Review | Sinead O’Connor

Sinead O'Connor - How About I Be Me

Sinead O'Connor - How About I Be Me

How About I Be Me (And You Be You), Sinead O’Connor, One Little Indian, 5 March 2012

Opening with bouncing horse-and-buggy song, ‘4th and Vine’, about the fresh-faced hopefulness of getting married to someone you love, How About I Be Me (And You Be You), is a record of heart-on-sleeve sincerity. It’s been five years since Sinead O’Connor’s last release and a lot has happened to her in this intervening time. Hearts have been broken and healed. Children have grown. Regrets have flowered into song.

Sinead’s voice remains as strident as it has ever been, with that wispy edge of reediness that lends her lyrics their poignant savour. On ‘Old Lady’, a crush from her youth is revisited with a retro-rocky melody, while her voice retains an element of sorrow. Love is an evident theme that overlays much of this record, the loss of it, the bursting excitement of it in its full flush. ‘The Wolf is Getting Married’ creeps up to its celebratory phrases about the mutual joy of soulmates, breathily enunciated by Sinead.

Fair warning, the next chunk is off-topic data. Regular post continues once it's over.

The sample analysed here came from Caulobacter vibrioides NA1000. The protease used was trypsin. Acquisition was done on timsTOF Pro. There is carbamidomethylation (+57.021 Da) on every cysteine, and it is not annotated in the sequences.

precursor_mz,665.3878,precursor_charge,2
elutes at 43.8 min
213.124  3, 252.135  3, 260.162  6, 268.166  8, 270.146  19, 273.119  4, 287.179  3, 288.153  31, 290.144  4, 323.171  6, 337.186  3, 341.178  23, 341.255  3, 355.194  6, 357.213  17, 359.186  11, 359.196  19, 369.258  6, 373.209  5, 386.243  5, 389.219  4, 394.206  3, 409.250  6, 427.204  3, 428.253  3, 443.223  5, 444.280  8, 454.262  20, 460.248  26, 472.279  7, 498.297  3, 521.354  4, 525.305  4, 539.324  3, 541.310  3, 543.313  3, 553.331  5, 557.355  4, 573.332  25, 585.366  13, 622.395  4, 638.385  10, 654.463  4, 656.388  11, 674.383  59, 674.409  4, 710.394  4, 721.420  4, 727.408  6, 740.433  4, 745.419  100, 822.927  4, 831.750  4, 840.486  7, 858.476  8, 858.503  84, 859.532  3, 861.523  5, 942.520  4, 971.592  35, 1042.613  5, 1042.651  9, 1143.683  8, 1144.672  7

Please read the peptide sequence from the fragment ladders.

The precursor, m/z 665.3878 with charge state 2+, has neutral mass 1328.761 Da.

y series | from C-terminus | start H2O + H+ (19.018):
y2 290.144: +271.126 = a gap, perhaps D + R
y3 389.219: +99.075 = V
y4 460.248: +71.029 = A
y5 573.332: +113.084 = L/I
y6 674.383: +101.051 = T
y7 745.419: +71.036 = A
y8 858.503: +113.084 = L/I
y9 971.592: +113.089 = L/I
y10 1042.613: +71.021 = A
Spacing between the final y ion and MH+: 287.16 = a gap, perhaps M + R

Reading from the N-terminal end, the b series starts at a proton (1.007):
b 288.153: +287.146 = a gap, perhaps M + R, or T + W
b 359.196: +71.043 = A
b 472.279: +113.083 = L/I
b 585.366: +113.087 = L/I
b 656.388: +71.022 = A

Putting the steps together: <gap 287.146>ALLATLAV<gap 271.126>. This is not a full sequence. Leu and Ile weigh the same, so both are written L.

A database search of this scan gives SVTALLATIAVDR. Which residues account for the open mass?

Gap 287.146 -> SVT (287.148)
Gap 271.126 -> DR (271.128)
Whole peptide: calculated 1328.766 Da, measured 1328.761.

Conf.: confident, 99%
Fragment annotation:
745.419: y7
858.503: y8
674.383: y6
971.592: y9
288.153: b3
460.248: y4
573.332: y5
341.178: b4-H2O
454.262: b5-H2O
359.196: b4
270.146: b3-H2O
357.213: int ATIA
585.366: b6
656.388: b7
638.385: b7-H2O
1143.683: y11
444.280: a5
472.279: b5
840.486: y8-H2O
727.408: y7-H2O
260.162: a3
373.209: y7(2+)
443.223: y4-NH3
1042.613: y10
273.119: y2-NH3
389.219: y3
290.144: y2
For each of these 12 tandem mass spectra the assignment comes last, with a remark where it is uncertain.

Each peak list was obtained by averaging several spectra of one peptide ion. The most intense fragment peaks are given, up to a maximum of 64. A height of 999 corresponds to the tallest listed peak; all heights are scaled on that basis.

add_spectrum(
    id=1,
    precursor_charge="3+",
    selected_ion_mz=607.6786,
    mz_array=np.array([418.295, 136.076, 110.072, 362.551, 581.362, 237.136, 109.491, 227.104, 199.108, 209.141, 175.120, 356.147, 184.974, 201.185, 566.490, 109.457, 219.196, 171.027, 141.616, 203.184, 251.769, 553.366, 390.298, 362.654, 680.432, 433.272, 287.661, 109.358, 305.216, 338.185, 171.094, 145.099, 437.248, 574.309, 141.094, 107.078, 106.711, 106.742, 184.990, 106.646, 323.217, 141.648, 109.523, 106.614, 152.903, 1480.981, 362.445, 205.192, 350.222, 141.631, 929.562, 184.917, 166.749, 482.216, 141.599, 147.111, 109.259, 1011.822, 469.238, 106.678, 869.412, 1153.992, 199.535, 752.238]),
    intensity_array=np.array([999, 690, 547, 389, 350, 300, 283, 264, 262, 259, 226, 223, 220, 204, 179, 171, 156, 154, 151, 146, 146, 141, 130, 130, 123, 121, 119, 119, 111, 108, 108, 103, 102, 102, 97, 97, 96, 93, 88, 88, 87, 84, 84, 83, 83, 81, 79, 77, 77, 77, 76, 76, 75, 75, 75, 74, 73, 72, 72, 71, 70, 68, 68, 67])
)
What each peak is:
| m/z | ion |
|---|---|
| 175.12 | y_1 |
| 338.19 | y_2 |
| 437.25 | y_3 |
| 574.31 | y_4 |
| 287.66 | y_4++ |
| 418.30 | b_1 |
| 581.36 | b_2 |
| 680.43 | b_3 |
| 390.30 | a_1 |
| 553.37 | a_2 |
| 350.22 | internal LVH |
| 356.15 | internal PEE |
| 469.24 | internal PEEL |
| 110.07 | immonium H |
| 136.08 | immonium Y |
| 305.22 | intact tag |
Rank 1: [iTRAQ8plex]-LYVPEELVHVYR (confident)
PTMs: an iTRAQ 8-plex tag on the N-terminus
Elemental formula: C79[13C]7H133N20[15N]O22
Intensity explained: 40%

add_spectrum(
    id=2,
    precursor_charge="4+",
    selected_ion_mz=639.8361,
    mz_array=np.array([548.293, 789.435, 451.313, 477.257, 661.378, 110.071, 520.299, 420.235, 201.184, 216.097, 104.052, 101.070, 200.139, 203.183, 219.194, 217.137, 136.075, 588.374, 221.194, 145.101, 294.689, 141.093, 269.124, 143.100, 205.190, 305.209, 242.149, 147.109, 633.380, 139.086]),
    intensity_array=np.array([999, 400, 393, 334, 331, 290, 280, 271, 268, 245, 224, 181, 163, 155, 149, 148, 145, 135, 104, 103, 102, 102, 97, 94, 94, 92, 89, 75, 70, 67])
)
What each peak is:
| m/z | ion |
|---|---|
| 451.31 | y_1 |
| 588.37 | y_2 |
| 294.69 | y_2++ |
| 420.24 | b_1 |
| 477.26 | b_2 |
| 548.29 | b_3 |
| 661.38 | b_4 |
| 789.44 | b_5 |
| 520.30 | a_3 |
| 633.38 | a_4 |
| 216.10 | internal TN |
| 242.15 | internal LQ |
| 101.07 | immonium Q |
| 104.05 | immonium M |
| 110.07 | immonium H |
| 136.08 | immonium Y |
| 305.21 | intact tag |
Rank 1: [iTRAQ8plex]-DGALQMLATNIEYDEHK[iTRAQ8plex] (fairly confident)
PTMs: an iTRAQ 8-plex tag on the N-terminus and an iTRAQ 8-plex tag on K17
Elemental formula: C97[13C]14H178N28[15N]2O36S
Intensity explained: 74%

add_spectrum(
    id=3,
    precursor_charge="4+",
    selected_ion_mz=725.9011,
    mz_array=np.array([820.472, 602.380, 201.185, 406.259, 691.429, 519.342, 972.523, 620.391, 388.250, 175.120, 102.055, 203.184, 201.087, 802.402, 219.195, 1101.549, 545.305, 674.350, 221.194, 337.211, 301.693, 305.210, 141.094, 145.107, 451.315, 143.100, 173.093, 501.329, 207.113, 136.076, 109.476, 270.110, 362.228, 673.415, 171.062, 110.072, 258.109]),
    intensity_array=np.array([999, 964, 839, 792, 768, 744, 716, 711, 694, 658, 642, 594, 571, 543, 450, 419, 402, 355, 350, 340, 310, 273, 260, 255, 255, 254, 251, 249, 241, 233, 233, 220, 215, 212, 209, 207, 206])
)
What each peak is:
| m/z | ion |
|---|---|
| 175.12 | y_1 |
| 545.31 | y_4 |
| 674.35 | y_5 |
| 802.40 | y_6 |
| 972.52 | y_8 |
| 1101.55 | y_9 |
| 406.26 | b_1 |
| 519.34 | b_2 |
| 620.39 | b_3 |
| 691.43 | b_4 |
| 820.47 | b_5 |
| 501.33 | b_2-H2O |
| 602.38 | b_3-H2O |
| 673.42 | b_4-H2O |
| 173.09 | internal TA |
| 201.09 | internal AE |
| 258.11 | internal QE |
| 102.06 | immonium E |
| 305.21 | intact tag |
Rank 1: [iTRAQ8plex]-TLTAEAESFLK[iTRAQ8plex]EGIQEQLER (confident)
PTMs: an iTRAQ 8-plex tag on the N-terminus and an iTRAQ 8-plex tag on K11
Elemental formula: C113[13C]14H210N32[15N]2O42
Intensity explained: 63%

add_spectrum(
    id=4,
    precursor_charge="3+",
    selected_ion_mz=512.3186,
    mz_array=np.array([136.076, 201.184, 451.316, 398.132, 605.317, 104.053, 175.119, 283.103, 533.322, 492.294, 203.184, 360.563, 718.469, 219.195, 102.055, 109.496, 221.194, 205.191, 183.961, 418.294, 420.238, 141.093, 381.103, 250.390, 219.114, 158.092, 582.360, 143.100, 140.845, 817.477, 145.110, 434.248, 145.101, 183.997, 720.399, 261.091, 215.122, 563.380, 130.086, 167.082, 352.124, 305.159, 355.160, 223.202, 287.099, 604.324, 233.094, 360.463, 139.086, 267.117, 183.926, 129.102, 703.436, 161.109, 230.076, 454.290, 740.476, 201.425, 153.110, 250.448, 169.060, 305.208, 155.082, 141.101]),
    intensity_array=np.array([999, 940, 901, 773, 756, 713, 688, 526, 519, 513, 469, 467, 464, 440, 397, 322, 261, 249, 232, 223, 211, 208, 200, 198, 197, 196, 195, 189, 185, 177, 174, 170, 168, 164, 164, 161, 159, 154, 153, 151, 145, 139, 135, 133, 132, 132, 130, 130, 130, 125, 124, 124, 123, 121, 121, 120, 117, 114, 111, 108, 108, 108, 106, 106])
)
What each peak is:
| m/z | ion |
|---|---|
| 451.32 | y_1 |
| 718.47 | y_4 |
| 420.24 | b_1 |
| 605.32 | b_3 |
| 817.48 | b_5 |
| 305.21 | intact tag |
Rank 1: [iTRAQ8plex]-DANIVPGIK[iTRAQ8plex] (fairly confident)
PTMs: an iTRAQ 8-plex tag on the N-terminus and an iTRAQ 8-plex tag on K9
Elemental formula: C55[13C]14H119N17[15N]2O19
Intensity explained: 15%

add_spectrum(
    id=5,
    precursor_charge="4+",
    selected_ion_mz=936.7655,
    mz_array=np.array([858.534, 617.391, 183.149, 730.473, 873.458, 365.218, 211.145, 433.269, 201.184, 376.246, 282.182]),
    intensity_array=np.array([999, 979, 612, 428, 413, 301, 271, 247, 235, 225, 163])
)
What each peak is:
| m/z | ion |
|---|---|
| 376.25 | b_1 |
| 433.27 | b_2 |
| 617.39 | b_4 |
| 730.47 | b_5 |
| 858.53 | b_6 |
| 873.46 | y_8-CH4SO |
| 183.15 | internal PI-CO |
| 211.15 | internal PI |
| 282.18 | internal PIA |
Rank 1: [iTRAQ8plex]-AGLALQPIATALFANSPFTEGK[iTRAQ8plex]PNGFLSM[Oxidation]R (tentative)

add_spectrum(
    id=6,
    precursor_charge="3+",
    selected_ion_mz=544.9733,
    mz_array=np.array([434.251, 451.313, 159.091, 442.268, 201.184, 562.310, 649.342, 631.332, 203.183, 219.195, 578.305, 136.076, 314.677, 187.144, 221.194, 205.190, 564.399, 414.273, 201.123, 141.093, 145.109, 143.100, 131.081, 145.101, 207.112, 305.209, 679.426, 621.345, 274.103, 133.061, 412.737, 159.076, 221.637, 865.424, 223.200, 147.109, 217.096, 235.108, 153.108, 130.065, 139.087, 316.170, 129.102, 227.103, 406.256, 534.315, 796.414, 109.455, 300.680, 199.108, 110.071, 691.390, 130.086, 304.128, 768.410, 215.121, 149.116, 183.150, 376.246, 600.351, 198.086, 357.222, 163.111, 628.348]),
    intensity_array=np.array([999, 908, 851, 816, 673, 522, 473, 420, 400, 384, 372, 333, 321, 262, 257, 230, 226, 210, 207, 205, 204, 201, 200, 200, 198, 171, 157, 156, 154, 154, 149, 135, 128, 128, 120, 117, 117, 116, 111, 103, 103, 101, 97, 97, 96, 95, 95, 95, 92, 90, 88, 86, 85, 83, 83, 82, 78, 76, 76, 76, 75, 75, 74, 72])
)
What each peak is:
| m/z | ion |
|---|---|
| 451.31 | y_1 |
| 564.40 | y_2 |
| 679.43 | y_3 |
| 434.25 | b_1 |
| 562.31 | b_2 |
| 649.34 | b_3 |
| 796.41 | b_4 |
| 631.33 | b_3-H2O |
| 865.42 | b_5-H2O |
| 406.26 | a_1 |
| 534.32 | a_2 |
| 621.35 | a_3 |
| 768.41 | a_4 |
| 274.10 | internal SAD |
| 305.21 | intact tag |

O’Connor continues her complicated relationship with the Catholic Church on ‘Take Off Your Shoes’, where dark tones flavour unforgiving rhythms.

There’s motherhood on this album as well: ‘I Had A Baby’, speaks for itself and marks a brief electronica divergence from the other more traditional rock music styles employed on this album. ‘Back Where You Belong’ is a touching, gently handled, and deeply personal song about families and death.

Held together by the central cover version of ‘Queen of Denmark’ (John Grant) the album is brought to a solemn end by ‘VIP’, an attack on celebrity and hypocrisy. This album is a showcase of Sinead’s continued anger at and hope for society and the world. It’s a solid body of songs by an artist who has lost none of her vitality or humour.

Arike Oke

What do you think to Sinead’s heart-on-sleeve approach? Can there be too much honesty in music?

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